(Applause) [Singing: French]
Thank you. (Applause) Thank you. And I'd like to thank my pianist, Monica Lee. (Applause) Thank you so much. Thank you.

Celebrate Life,

Friday, July 8, 2011

The stronger before, the stronger after


(The original date of this post was 11/01/2010 from  It is no secret that the stronger I am before surgery, the stronger I will be post surgery. To think of all the work, work outs that I have done trying to stay in shape. Working my lungs with cardiac exercises, the conditioning and the strength training. Now when I need to do these things the most is when I have the least energy. Yes, that does make sense due to the progression of this disease but it stinks. I could never let all that work go in vein so I started pulmonary therapy when I realized that I could no longer play volleyball. Playing volleyball with two oxygen tanks took a lot of coordination and strength. When the two tanks could not deliver my needs I knew it was time to quit (temporarily of course!) Ironically enough, as I think about it now, it was shortly afterward that I started using oxygen 24/7. So I guess I did get the best bang for my buck as far as oxygen goes. :)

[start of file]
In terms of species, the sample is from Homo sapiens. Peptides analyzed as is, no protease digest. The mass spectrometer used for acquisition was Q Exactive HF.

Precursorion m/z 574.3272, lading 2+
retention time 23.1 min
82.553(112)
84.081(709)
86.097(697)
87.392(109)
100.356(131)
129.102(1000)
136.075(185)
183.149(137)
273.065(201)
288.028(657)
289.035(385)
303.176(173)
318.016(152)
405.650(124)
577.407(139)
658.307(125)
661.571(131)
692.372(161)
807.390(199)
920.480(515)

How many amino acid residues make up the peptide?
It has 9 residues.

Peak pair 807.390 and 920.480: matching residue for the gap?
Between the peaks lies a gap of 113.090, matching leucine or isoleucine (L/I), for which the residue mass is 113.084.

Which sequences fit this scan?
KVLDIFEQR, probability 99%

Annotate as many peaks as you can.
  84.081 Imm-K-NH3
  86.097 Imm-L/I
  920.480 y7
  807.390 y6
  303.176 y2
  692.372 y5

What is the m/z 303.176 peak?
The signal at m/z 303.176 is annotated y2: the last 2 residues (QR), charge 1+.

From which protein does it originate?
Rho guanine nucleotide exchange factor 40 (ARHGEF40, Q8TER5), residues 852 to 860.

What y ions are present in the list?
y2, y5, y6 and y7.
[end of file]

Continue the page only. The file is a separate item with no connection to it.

I go to pulmonary rehab three times a week and I can only do 26 to 30 min of cardio but guess what? I do 26 to 30 min of cardio! I know am transitioning back to as much raw, healthy, nutritional foods. Life happened and I fell off the "raw foods" wagon. I am really just trying to get back to being vegetarian. I have been enjoying seafood. Some times I can do these things overnight and other times it is a transition. I have not given up my green smoothies though. These I enjoy almost daily. I feel that if I can eat mostly vegetables perhaps that will get my energy levels up some so that I can move around more. I have become too sedentary. I live my life avoiding oxygen deprivation and avoiding coughing.

Besides I have a few 5K's to run after my surgery. My nurse and I are running the Donor 5K in Philadelphia next year, I have a 5K in Puerto Rico in honor of my cousin. There are three more that I have planned with friends. I have a lot of training to do but first I need to upgrade my equipment.

Live in gratitude

Fear of loss is what creates loss. Love of possibilities is what drives the fulfillment of those possibilities.